Citrus growers are grateful for reports that consumers continue to crave sweet, tangy freshness.
“There has been some sort of dynamic shift, maybe over the past 18 to 24 months,” said Trent Bishop, vice president and founder of Lone Star Citrus Growers based in Mission, Texas. Lone Star is the purveyor of Winter Sweetz red Texas grapefruit. Of the 28,000-acre citrus market in Texas, Lone Star represents about 35 percent, composed of mostly grapefruit groves.
“Personally, I believe the millennials have embraced the grapefruit as a new commodity they didn’t eat much growing up,” Bishop said. “We are trying to show them that it isn’t your grandmother’s grapefruit that you had to put sugar on. You have to be on your game to sell to millennials, and we accept that challenge. We are educating a whole new group of consumers about the healthiness and sweet taste of the grapefruit.”
The evidence of strong citrus demand this winter is more than anecdotal. Global marketing firms such as IBISWorld project that even with continued production setbacks from bacterial citrus greening, the $3.7 billion industry is expected to remain solid and even chart a little growth over the next five years.
“It does look like demand will at least be consistent until then,” said Jack Curran, an agriculture industry research analyst in New York City for IBISWorld. “Over the next five years, we predict that revenue is going to increase and that’s mainly because, even with the greening, we expect consistent if not growing demand and higher prices for citrus. And, even though we are seeing more growth for juicing and processing, demand for fresh fruit and vegetables is not decreasing. It is staying consistent.”
Curran’s latest report forecasts citrus exports to grow at a slow rate, which he considers good news. “Based on data of the last five years, (exports have) been in decline, so that is reversing – albeit at a slow rate. That is still positive, no matter what.”
Growers hopeful but weary
That citrus is popular is nothing new to its American growers, many of whom are beat from more than a decade of fighting citrus greening, in particular, compounded by the typical threats of weather and pests.
Since appearing in Florida groves in 2005, citrus greening has cost the state $3.6 billion in economic damage according to studies by the University of Florida Institute of Food and Agricultural Sciences (IFAS), and more than 80 percent of citrus trees there have been affected by the disease. The bacterial disease is not harmful to humans, and there is no known cure for it.
“I would take overproduction, freezes, anything compared to what we are facing with greening because, as of right now, there’re no answers, just lots of questions,” said Ned Hancock, president of Hancock Citrus, Inc., which owns or manages about 1,000 acres in Highlands and Hardee counties in Florida. “We have a lot of great researchers working to find the answers for us, so we do remain optimistic.”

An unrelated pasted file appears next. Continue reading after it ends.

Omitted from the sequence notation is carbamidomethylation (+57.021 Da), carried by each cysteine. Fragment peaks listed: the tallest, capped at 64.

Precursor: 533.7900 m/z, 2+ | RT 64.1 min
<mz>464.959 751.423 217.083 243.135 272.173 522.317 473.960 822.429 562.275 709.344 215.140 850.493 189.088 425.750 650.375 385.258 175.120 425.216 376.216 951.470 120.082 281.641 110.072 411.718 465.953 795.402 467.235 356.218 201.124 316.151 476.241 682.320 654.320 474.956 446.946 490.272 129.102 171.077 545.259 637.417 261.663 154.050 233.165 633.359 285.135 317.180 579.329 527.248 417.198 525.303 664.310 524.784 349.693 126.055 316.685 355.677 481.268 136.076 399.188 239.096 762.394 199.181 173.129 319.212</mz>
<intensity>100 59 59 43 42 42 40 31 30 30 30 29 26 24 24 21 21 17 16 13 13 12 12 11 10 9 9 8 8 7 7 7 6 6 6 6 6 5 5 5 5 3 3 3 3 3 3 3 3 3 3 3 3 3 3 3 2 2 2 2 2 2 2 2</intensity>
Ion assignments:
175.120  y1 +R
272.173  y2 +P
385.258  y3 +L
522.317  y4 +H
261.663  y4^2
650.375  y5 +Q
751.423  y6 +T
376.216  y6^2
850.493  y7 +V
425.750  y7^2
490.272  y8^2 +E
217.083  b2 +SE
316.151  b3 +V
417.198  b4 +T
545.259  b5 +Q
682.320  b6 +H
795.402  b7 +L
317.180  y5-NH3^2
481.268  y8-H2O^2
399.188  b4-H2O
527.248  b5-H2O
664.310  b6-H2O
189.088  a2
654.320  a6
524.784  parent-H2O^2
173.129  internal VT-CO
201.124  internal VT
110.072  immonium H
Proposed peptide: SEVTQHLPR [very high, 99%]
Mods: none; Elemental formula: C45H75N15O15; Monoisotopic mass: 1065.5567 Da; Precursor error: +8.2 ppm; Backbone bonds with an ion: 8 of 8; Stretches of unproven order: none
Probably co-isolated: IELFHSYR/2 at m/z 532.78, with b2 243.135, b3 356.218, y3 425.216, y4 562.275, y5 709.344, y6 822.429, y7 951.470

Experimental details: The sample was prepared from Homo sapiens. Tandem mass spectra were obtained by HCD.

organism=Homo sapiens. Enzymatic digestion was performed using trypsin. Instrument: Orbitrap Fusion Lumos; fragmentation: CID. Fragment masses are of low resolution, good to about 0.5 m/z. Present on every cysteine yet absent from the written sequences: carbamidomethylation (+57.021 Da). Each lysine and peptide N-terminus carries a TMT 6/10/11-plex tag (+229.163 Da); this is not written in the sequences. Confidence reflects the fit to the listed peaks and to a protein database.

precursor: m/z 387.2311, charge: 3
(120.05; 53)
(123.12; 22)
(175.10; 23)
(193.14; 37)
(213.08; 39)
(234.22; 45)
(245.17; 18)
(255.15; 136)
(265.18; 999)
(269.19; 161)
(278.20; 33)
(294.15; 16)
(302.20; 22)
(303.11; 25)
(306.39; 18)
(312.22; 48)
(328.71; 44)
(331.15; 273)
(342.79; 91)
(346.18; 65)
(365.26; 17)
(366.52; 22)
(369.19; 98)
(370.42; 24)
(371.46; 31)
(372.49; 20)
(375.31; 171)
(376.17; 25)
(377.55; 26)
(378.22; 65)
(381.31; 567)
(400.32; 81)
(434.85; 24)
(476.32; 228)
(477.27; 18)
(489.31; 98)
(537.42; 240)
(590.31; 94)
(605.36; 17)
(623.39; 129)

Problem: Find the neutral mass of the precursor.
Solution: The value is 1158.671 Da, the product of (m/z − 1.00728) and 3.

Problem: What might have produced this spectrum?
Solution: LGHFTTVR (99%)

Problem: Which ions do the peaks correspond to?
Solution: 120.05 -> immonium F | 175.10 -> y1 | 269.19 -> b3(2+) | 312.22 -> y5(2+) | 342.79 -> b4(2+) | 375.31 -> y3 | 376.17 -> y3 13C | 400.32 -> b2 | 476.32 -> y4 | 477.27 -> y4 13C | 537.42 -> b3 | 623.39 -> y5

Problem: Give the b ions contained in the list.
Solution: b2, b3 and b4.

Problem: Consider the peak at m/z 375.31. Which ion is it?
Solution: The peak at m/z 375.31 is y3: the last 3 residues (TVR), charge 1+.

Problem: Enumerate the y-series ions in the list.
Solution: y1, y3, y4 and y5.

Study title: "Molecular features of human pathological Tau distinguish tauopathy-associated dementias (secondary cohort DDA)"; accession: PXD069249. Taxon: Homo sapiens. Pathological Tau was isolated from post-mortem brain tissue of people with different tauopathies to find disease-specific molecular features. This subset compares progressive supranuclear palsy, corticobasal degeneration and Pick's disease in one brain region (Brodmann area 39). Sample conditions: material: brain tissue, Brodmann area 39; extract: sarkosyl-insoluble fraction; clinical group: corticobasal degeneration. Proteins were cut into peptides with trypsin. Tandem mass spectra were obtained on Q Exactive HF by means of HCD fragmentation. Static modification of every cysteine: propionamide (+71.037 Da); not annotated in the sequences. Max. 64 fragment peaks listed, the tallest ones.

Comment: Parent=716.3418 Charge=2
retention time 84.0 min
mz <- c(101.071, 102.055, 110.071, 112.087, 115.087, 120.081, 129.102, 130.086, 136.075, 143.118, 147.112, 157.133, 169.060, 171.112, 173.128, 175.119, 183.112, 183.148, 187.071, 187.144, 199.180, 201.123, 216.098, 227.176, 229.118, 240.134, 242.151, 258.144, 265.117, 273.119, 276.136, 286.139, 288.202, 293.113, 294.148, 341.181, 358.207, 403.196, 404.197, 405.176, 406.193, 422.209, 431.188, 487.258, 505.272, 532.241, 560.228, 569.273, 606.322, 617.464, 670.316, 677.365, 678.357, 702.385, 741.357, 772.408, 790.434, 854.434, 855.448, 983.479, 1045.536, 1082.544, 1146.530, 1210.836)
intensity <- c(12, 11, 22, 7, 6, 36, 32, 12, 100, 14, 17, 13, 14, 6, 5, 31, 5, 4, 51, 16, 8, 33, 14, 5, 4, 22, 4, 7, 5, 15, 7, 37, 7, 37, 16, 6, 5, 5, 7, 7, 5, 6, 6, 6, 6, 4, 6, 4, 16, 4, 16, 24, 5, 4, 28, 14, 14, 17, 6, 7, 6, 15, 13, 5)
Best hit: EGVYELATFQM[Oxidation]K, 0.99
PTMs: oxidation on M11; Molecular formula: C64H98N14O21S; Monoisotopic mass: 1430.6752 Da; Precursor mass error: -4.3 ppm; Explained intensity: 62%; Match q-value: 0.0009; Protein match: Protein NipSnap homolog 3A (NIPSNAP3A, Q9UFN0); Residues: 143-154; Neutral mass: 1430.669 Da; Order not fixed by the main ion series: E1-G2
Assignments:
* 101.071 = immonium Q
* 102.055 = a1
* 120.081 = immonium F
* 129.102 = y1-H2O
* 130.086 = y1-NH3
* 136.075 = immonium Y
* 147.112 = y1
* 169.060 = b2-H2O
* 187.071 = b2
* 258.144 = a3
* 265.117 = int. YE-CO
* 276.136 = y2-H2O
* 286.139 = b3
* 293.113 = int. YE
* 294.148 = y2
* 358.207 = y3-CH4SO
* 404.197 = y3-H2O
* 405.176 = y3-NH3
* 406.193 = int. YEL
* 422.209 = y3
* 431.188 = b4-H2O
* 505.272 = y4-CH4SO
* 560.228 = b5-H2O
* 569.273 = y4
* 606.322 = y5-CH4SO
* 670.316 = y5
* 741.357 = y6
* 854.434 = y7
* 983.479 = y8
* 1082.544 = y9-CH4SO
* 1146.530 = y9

Hancock, who is also president of Highlands County Citrus Growers Association, said that no growers have escaped the dramatic and traumatic effects of greening. “The more aggressive you are in trying to fight the disease early on, the better condition you’re in and a lot of it has to do with who your neighbors are and the degree to which they are committed to fighting it,” he said. “Nobody has gotten away unscathed.”
Hancock and other growers anticipate research developments to extend the lives of infected trees. “We have got to have a new tree, whether it is through traditional methods or genetically modified,” Hancock said. “The problem becomes the capital involved in going in and taking out all your existing trees and putting in new trees. That won’t be an immediate option for everyone.”
Solid demand could keep those growers who can hang on in the game while the citrus industry in Florida rebuilds.
“I hope we develop a strategy to allow existing trees to remain economically viable while we are working to replace trees that aren’t viable with superior trees that don’t have the same issue,” Hancock said. “Right now it’s just a tremendous expenditure when you start replacing entire groves and there’s an absence of revenue when you do that.”
Demand will challenge supply, increase prices
Southern citrus growers, take heart. Researchers tracking demand for citrus and searching for answers to the citrus greening epidemic continue to offer what they consider good news.
“There’s more demand overseas for citrus,” said Jack Curran, agriculture industry research analyst for marketing firm IBISWorld. “What could be good news for domestic production exports is Brazil, which seems to have had a bad year for production, and Brazil is the biggest citrus exporter in the world.”
Curran said unseasonably hot temperatures in September and October are similar to weather in 2015, which resulted in a smaller crop.